I’ve studied the leadership styles of America’s presidents for the past 15 years. I particularly pay attention to the types of people that presidents like to have around them. It says a lot about a man’s (or a woman’s) character to know whether they encourage a difference of opinion, or whether they like to be surrounded by “yes” men. It’s a tipoff to whether a president has an open, curious mind, capable of learning and adapting, or whether a president is essentially intolerant of dissent.
Nixon and Reagan were famous for surrounding themselves with people who thought like they did. George Herbert Walker Bush, in contrast, invited a variety of opinion. Clinton is famous for changing his mind frequently – and being too undisciplined.
Reading The Sunday New York Times this week, I’m remembering the old McCain, the pre-campaign McCain who was always up for a good intellectual fight. Maureen Dowd’s column asks pointedly, where did that McCain disappear to? I also remember the current President Bush in his Texas days, when he was seen as a uniter, not a divider. How did Texas George transmogrify into Guantanamo George? (For that matter, how did he wind up with Karl Rove and Dick Cheney?)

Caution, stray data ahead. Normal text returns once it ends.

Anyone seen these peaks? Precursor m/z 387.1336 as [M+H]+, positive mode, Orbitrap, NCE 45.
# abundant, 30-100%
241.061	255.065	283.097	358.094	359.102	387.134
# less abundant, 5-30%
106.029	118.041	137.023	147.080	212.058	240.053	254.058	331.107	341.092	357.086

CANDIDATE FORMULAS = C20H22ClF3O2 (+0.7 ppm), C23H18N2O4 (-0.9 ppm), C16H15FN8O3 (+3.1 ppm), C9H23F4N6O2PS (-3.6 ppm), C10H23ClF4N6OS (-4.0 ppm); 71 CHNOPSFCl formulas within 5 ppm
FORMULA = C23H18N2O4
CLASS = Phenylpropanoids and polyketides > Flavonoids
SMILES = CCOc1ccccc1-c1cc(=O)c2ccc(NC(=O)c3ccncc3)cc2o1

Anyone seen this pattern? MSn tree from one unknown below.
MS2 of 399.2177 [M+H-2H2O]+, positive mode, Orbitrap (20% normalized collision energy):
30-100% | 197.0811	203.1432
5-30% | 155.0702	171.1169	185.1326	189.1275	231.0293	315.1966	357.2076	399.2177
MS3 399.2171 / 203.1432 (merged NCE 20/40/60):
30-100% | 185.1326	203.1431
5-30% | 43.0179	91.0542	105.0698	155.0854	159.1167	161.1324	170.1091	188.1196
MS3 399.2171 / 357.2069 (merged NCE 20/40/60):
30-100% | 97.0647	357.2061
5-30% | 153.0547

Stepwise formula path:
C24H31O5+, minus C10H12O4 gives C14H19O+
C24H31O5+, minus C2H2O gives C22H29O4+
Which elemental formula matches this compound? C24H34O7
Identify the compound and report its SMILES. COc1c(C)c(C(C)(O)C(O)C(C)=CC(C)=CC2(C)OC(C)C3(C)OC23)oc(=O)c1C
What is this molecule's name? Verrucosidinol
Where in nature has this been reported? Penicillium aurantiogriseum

Obama is keenly aware of his place in history. He’s run a very disciplined campaign, a campaign that thinks strategically, looks at every option carefully, makes tough choices, and then executes. We need the same in the White House. We need to see the same Obama that we’ve come to admire during the campaign. The next few weeks will be interesting to watch as President Obama begins to assemble his team. It will tell us a lot about what we can expect over the next four years.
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